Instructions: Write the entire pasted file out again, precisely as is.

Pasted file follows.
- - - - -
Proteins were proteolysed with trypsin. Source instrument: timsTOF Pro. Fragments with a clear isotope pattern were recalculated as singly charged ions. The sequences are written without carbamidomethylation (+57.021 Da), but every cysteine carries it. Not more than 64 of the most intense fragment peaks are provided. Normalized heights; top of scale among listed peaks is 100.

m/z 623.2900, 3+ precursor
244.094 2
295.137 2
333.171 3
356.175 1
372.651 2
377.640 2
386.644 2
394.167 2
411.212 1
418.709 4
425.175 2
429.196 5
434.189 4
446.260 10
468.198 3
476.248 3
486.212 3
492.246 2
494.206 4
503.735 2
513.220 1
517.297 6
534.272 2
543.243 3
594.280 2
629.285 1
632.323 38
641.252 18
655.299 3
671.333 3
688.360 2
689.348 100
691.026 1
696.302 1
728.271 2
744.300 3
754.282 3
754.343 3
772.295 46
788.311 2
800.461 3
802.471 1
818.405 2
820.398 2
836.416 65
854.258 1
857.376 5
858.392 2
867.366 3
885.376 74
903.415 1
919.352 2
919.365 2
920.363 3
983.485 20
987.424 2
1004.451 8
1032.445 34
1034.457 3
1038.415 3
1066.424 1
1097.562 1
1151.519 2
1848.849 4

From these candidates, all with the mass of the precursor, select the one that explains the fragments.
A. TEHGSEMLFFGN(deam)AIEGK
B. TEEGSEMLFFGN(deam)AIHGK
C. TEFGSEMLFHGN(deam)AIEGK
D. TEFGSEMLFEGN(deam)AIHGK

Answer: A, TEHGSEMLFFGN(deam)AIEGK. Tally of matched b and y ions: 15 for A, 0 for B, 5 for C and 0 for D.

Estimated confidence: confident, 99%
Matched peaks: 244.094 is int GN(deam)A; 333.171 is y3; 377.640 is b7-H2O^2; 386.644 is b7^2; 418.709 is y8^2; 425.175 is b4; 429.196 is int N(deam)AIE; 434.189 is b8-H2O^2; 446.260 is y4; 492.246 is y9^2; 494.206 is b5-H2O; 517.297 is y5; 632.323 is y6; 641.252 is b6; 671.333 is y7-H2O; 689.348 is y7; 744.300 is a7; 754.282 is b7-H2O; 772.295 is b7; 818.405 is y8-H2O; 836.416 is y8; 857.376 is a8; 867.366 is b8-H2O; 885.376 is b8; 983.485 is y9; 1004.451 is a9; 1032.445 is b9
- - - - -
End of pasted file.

Proteins were proteolysed with trypsin. Source instrument: timsTOF Pro. Fragments with a clear isotope pattern were recalculated as singly charged ions. The sequences are written without carbamidomethylation (+57.021 Da), but every cysteine carries it. Not more than 64 of the most intense fragment peaks are provided. Normalized heights; top of scale among listed peaks is 100.

m/z 623.2900, 3+ precursor
244.094 2
295.137 2
333.171 3
356.175 1
372.651 2
377.640 2
386.644 2
394.167 2
411.212 1
418.709 4
425.175 2
429.196 5
434.189 4
446.260 10
468.198 3
476.248 3
486.212 3
492.246 2
494.206 4
503.735 2
513.220 1
517.297 6
534.272 2
543.243 3
594.280 2
629.285 1
632.323 38
641.252 18
655.299 3
671.333 3
688.360 2
689.348 100
691.026 1
696.302 1
728.271 2
744.300 3
754.282 3
754.343 3
772.295 46
788.311 2
800.461 3
802.471 1
818.405 2
820.398 2
836.416 65
854.258 1
857.376 5
858.392 2
867.366 3
885.376 74
903.415 1
919.352 2
919.365 2
920.363 3
983.485 20
987.424 2
1004.451 8
1032.445 34
1034.457 3
1038.415 3
1066.424 1
1097.562 1
1151.519 2
1848.849 4

From these candidates, all with the mass of the precursor, select the one that explains the fragments.
A. TEHGSEMLFFGN(deam)AIEGK
B. TEEGSEMLFFGN(deam)AIHGK
C. TEFGSEMLFHGN(deam)AIEGK
D. TEFGSEMLFEGN(deam)AIHGK

Answer: A, TEHGSEMLFFGN(deam)AIEGK. Tally of matched b and y ions: 15 for A, 0 for B, 5 for C and 0 for D.

Estimated confidence: confident, 99%
Matched peaks: 244.094 is int GN(deam)A; 333.171 is y3; 377.640 is b7-H2O^2; 386.644 is b7^2; 418.709 is y8^2; 425.175 is b4; 429.196 is int N(deam)AIE; 434.189 is b8-H2O^2; 446.260 is y4; 492.246 is y9^2; 494.206 is b5-H2O; 517.297 is y5; 632.323 is y6; 641.252 is b6; 671.333 is y7-H2O; 689.348 is y7; 744.300 is a7; 754.282 is b7-H2O; 772.295 is b7; 818.405 is y8-H2O; 836.416 is y8; 857.376 is a8; 867.366 is b8-H2O; 885.376 is b8; 983.485 is y9; 1004.451 is a9; 1032.445 is b9